Cellular and Molecular Neuroscience

The basic unit of the nervous system is an exquisitely specialized cell type, the neuron. Neurons produce unique electrical events and use a complex, highly evolved system for communicating with one another. Cellular neuroscientists seek a thorough understanding of these fundamental processes, which emerge from the interplay of a large number of signaling molecules, ion channels, and numerous other fine-tuned pieces.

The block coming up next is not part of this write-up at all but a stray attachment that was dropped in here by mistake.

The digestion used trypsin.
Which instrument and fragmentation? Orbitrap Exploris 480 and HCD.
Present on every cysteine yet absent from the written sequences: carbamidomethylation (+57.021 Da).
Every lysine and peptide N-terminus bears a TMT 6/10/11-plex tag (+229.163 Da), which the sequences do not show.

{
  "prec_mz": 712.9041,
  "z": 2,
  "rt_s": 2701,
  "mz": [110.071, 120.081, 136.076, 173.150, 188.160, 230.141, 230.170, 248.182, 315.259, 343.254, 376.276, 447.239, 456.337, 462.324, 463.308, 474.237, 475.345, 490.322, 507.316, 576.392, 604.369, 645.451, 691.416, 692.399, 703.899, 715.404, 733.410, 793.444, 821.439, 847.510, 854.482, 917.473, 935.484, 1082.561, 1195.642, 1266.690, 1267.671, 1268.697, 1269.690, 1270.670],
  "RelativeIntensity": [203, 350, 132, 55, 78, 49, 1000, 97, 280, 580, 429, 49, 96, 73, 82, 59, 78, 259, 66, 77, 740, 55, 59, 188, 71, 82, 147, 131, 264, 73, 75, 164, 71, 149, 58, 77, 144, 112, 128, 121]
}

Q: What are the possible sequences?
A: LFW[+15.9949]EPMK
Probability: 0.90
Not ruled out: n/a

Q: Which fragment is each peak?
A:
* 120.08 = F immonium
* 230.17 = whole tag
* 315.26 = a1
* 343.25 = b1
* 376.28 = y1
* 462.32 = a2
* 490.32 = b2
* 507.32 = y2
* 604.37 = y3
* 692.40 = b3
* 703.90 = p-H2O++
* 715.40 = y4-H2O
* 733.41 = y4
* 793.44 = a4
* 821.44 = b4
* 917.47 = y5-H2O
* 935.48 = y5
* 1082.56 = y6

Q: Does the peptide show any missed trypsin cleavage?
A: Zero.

Molecular neuroscientists study the signaling among small molecules and proteins within neurons. They identify new targets and pathways that play critical roles in basic and complex neuronal mechanisms, such as those that underlie learning and memory. These molecules often are linked directly to neurological diseases and may prove to be clinically-relevant drug targets for new treatments.

At NYU, researchers use cutting edge techniques, from two-photon microscopy to in vivo labeling of individual neurons to microarray analysis, to investigate the development and function of the intact and diseased brain at the cellular and molecular level. 

Find out more about our cellular and molecular neuroscientists.

Image credit: Jeremy Dasen.